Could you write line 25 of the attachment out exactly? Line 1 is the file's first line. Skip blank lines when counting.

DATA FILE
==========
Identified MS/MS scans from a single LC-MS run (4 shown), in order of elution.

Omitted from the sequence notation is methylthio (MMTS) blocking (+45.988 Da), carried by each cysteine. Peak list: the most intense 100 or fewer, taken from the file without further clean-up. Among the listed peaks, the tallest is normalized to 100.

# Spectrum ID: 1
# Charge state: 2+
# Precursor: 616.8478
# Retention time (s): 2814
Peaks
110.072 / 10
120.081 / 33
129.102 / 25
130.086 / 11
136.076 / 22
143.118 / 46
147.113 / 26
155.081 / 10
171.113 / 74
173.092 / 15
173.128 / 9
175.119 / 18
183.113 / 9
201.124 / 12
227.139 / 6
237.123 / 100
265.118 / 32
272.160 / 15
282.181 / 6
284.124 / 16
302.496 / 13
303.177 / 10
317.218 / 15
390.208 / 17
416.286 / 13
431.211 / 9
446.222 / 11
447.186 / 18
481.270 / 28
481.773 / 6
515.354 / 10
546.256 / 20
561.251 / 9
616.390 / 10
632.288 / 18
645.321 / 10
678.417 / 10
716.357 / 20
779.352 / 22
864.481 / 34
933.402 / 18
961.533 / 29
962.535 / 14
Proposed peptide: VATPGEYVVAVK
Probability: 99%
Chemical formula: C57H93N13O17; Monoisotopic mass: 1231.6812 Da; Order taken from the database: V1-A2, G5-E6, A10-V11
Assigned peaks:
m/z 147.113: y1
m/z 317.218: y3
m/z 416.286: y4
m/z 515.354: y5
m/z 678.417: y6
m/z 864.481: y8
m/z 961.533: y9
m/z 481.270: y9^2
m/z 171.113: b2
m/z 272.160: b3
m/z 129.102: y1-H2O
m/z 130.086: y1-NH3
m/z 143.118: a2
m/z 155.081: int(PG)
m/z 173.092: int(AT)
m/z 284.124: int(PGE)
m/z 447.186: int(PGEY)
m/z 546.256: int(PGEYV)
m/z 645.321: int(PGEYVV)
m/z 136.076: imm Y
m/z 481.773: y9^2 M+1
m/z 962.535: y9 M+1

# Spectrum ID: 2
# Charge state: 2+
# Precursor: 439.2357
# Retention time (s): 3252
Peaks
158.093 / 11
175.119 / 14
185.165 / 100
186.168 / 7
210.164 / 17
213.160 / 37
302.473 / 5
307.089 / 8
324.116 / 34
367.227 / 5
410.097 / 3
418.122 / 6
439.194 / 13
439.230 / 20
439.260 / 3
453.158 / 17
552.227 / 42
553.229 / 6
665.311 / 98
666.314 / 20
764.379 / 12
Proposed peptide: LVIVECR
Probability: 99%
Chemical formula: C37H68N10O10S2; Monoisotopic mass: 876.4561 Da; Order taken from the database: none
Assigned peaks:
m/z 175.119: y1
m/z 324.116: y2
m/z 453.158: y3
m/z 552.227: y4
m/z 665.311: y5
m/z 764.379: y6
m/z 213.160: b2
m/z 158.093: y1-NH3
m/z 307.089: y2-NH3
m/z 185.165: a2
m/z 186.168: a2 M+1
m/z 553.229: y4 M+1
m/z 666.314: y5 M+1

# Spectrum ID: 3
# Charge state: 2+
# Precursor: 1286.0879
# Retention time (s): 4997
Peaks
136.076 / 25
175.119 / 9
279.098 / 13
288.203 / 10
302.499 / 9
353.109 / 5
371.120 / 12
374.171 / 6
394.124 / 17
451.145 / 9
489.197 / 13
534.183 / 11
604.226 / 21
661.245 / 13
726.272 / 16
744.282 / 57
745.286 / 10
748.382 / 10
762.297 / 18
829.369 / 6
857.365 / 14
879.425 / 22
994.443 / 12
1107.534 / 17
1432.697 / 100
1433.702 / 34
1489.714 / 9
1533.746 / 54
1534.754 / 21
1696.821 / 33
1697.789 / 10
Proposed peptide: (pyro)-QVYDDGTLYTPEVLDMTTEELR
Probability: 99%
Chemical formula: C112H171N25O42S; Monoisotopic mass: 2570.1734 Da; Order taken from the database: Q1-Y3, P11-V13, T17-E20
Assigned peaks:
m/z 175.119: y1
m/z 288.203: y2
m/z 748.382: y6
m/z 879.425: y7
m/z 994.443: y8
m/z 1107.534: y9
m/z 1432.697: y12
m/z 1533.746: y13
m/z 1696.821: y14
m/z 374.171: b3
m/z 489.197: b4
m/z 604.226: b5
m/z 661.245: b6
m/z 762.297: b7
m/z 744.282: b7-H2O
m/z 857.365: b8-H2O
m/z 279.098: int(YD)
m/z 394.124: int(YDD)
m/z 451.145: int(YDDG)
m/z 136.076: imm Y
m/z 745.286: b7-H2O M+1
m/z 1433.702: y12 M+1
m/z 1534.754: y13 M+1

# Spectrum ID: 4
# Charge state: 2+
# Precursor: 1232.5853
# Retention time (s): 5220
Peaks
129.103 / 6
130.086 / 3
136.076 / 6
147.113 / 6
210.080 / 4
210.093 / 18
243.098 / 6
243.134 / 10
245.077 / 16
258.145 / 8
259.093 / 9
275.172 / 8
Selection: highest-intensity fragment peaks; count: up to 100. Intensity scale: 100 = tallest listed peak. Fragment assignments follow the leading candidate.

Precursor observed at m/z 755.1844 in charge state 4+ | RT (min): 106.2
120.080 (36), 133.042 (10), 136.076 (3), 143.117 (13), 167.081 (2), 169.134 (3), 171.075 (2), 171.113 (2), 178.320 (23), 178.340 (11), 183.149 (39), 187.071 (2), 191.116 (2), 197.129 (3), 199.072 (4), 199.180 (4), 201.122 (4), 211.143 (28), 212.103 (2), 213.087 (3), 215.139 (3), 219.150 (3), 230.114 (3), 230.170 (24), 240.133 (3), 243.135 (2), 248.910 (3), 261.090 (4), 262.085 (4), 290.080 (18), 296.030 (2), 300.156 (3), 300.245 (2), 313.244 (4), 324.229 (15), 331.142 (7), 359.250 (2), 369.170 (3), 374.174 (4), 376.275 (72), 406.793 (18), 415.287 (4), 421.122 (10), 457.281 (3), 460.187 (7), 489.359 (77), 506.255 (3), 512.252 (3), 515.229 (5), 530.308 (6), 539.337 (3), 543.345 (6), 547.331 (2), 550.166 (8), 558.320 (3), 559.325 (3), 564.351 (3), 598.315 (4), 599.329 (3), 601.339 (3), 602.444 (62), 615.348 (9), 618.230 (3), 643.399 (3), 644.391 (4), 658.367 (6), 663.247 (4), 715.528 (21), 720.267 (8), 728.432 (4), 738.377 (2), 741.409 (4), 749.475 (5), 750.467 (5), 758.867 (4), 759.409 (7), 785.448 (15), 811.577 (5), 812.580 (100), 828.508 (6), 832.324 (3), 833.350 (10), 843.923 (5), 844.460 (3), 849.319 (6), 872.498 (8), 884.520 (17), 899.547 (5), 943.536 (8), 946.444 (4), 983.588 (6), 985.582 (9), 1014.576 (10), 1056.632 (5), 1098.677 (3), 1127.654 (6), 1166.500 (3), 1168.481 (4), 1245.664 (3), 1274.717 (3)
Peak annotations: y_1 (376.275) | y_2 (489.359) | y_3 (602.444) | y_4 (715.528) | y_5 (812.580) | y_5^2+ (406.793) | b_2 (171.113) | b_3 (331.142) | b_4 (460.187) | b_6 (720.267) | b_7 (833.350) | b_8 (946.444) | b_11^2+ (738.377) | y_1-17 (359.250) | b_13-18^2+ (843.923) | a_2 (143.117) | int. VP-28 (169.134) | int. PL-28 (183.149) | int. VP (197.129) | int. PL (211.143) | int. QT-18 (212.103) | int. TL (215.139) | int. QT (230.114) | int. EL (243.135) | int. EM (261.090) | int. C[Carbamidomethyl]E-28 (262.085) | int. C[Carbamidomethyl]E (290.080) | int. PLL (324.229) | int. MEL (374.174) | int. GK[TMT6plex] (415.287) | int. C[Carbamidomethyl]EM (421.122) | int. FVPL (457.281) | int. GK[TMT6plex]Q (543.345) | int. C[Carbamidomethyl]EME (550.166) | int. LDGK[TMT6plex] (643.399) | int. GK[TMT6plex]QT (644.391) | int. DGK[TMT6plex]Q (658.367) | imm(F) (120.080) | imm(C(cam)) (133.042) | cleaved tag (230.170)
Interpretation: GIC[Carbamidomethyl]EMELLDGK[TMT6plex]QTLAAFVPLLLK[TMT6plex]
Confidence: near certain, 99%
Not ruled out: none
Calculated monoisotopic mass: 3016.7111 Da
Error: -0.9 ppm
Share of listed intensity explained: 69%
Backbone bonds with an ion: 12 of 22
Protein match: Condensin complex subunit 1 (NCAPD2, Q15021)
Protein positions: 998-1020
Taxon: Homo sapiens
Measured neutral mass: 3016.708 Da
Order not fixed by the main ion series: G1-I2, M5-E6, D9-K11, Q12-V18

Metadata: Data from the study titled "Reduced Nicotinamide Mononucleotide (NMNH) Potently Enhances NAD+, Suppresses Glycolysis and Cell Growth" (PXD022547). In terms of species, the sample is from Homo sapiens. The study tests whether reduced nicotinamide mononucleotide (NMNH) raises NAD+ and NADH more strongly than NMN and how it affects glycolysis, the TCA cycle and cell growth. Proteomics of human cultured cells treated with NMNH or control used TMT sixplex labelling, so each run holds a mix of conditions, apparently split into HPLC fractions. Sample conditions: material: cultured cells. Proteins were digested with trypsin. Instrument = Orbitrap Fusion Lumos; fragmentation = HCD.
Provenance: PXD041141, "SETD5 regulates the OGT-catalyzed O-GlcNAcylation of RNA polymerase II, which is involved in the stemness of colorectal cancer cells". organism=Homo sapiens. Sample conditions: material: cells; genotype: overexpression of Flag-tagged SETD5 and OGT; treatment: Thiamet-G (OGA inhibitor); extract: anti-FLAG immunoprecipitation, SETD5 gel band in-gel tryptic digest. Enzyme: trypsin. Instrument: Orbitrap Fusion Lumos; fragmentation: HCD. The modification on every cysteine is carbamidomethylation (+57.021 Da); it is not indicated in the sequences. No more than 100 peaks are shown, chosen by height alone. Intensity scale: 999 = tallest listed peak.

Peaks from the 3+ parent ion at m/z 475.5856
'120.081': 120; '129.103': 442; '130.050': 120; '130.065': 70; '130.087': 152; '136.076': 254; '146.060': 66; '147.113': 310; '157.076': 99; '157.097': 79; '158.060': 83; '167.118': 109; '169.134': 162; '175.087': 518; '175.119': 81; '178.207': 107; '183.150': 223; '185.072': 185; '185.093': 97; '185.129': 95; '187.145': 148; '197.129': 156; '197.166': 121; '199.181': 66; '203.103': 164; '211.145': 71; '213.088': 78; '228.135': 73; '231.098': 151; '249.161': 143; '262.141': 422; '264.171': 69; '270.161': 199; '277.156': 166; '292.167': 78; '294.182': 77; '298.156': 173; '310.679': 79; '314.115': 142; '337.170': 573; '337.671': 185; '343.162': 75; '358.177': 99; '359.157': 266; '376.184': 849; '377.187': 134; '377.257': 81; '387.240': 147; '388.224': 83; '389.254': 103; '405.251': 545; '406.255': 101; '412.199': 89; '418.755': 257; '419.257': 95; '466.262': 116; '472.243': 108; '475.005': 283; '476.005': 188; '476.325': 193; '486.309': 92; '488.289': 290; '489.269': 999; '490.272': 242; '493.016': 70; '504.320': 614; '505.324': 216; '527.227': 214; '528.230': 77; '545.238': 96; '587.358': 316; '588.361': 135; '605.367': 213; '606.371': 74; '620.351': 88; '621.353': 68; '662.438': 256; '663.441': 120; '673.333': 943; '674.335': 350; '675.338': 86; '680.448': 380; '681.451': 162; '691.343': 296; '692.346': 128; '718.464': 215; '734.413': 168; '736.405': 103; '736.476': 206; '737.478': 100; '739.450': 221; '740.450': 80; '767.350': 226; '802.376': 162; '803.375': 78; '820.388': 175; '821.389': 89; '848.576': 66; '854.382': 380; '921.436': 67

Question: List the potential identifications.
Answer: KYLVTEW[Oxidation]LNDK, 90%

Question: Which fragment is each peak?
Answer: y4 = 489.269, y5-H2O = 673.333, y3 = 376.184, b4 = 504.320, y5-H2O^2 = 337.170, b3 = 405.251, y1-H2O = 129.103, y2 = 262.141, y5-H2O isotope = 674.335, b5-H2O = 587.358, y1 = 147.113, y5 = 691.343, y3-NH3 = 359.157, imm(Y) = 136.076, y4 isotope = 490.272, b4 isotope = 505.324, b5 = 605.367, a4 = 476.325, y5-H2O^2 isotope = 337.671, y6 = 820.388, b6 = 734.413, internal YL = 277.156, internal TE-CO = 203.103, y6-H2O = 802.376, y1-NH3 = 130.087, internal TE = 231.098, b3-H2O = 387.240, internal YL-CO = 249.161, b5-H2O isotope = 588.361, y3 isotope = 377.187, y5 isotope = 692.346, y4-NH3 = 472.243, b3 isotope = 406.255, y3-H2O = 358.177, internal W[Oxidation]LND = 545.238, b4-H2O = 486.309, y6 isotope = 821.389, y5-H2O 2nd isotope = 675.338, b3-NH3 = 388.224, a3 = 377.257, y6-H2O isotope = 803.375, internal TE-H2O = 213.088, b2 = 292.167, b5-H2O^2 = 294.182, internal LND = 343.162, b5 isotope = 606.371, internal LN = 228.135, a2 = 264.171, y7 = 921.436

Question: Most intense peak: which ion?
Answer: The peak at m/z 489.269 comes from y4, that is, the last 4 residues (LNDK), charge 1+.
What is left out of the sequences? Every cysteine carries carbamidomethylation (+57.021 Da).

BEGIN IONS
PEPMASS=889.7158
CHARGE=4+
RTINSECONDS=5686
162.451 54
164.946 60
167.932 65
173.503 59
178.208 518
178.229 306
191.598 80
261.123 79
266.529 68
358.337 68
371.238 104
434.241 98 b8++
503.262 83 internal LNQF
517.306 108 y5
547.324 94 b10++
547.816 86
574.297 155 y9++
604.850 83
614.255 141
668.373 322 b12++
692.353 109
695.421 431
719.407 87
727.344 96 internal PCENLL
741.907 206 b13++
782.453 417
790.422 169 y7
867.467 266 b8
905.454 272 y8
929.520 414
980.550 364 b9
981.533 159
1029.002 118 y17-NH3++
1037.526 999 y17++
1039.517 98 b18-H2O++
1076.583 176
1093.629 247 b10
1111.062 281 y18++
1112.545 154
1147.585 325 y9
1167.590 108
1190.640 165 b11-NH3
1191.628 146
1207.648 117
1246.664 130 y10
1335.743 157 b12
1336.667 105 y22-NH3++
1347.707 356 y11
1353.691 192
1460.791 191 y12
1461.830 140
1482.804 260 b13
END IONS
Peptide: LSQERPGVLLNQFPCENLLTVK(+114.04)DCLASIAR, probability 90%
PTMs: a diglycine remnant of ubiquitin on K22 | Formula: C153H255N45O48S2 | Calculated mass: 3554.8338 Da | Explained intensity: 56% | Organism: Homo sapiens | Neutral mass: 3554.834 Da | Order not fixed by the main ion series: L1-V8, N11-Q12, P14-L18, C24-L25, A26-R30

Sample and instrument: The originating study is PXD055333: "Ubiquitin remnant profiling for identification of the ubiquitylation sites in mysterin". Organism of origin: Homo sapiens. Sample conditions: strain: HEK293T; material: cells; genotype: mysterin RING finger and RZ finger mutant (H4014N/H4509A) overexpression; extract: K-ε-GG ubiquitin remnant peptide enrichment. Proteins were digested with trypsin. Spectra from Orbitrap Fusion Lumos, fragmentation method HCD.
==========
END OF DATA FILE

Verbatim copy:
272.160 / 15